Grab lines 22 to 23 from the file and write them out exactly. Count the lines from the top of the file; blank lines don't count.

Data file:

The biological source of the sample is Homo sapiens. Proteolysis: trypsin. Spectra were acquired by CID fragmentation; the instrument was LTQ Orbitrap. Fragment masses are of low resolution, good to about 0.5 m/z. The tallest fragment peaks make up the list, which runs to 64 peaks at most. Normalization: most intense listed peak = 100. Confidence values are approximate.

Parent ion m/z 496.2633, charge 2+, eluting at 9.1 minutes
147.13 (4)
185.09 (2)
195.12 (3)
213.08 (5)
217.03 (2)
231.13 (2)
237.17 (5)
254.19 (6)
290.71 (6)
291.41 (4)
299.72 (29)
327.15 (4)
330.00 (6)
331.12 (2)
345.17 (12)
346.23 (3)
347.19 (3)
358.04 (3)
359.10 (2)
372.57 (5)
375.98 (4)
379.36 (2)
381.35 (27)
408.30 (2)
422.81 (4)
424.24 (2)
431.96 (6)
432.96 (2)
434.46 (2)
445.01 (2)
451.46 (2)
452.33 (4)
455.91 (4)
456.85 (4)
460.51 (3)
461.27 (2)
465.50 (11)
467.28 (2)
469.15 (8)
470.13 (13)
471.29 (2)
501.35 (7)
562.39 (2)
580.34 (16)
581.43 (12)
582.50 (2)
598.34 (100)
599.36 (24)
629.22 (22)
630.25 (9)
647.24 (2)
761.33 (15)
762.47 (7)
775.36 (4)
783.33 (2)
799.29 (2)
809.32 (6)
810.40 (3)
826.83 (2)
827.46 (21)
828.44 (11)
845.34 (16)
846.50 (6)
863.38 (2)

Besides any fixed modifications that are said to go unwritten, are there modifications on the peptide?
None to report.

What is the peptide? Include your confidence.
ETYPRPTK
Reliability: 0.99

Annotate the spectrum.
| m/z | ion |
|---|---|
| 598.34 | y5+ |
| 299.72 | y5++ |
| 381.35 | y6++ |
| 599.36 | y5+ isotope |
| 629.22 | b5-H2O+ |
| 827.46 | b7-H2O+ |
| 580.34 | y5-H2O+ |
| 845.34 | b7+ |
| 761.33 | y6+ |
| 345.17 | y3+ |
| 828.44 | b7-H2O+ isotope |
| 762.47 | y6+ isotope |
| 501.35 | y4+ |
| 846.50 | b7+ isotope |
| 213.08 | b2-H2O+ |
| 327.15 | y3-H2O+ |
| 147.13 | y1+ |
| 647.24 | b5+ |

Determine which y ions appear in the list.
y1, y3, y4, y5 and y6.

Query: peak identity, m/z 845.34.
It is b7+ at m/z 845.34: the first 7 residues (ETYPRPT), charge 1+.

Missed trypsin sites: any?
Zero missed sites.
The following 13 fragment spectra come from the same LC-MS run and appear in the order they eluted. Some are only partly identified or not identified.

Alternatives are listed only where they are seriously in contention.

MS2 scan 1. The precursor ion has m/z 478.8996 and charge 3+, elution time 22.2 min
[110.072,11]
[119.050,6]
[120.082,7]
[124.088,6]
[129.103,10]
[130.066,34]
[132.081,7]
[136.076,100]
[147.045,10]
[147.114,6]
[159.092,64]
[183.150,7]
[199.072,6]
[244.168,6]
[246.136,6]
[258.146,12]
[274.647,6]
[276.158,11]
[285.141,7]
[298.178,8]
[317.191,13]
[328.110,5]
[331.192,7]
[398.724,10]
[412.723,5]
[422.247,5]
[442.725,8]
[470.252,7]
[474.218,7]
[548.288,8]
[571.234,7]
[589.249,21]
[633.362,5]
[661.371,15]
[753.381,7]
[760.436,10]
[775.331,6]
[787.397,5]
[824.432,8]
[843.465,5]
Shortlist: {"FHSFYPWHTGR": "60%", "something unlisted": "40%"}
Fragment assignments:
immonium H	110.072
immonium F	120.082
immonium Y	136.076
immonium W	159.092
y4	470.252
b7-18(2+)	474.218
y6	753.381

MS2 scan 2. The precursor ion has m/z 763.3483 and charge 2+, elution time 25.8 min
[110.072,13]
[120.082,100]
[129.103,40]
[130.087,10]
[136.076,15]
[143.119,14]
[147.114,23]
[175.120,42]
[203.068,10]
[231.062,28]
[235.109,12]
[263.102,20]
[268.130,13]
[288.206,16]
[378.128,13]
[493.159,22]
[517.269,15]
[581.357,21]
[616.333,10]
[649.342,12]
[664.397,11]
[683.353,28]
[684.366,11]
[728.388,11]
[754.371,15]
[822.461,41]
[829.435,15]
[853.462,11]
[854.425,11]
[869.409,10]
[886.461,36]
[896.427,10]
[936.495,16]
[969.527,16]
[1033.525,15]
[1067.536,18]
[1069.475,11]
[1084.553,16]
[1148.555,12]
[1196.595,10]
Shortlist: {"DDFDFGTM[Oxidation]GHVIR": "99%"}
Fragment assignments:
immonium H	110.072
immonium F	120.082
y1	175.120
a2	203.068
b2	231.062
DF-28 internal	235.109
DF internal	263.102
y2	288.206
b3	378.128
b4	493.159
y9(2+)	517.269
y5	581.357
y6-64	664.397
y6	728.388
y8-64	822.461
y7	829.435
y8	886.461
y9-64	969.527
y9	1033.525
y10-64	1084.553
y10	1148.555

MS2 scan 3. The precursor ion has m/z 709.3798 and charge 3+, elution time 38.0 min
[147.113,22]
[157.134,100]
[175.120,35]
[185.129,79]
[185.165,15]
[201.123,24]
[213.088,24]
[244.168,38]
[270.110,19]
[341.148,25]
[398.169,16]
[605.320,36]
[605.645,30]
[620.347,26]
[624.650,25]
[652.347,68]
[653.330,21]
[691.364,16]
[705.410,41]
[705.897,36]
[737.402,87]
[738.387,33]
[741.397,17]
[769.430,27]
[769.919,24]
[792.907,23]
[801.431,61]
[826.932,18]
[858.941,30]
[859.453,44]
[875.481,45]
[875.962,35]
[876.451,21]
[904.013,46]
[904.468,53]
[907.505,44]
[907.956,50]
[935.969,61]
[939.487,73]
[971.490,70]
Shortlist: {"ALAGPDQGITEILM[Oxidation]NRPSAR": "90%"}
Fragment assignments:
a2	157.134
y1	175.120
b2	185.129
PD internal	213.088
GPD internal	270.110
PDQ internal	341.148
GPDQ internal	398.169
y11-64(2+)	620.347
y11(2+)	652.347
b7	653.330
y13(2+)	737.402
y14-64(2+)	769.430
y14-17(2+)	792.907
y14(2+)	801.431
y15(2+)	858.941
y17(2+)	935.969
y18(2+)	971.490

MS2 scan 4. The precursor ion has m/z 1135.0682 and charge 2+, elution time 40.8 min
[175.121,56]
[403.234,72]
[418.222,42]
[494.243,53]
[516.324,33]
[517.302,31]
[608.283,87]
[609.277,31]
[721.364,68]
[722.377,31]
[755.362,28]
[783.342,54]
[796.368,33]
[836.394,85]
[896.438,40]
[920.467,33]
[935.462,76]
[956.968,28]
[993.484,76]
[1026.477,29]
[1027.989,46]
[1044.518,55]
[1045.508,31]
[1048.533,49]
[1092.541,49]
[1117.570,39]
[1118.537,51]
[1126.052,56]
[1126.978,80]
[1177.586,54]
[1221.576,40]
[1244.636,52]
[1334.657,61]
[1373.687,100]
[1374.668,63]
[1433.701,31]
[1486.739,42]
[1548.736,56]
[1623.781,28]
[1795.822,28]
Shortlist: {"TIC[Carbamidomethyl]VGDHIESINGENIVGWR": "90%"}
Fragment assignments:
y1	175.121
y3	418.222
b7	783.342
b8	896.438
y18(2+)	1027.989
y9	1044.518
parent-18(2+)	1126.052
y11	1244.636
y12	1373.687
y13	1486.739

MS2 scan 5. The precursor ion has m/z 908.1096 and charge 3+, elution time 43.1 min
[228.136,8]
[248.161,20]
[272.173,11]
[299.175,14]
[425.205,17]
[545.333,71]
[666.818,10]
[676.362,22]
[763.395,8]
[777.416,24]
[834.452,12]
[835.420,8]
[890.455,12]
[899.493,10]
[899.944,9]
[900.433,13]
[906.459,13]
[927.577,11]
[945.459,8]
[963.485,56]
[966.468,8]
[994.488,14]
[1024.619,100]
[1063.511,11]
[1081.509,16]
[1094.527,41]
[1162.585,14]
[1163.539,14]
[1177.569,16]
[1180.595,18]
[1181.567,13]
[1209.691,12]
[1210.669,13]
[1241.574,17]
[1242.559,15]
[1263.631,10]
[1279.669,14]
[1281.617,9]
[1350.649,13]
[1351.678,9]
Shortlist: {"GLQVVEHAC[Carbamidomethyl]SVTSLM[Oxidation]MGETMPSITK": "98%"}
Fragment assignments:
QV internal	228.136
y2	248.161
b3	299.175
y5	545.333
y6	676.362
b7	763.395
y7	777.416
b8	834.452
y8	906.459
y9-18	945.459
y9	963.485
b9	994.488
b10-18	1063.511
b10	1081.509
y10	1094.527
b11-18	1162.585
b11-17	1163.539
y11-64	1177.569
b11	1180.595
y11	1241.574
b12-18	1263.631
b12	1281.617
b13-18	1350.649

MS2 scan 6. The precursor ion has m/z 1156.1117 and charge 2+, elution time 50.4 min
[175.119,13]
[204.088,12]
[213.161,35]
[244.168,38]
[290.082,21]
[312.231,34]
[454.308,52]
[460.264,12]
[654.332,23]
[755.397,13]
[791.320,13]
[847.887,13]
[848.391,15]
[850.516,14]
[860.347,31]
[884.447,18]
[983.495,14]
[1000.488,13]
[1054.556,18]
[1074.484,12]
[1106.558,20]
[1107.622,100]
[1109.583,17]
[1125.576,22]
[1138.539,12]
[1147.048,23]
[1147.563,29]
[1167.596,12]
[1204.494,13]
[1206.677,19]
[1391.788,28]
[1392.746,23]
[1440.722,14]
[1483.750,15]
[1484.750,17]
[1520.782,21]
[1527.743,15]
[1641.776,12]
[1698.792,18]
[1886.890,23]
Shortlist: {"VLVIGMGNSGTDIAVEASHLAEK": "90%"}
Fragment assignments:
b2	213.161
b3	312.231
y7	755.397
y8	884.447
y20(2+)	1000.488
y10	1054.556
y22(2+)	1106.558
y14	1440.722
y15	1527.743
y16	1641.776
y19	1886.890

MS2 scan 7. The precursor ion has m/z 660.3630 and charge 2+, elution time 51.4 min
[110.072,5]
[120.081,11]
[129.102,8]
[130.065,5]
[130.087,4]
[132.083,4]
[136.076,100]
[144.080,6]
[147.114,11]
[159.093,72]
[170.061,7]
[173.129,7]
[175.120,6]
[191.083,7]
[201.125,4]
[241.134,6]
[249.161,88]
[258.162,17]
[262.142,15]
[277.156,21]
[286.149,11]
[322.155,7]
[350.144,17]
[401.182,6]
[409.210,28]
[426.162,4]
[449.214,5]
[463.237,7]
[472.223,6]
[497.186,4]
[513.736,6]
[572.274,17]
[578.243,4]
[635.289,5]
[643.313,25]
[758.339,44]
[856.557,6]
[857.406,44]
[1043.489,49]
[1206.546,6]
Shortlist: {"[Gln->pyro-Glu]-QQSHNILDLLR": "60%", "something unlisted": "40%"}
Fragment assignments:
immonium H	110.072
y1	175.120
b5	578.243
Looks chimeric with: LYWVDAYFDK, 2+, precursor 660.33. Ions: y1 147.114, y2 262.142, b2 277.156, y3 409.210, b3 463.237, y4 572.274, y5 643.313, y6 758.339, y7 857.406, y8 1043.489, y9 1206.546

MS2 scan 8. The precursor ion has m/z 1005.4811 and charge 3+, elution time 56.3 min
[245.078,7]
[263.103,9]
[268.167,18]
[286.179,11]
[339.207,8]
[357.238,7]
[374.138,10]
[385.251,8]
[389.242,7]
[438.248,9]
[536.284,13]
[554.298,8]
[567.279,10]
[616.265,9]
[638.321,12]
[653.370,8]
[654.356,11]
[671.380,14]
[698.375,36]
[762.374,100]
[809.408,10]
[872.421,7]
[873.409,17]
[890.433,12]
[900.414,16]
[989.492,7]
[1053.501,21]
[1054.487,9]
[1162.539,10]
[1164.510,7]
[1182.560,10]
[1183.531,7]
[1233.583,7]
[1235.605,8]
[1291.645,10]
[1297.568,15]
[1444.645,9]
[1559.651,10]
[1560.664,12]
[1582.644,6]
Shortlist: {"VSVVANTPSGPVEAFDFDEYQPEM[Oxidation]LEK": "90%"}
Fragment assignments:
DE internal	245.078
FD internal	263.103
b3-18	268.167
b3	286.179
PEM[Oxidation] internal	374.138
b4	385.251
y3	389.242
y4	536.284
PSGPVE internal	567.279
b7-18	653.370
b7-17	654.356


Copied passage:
372.57 (5)
375.98 (4)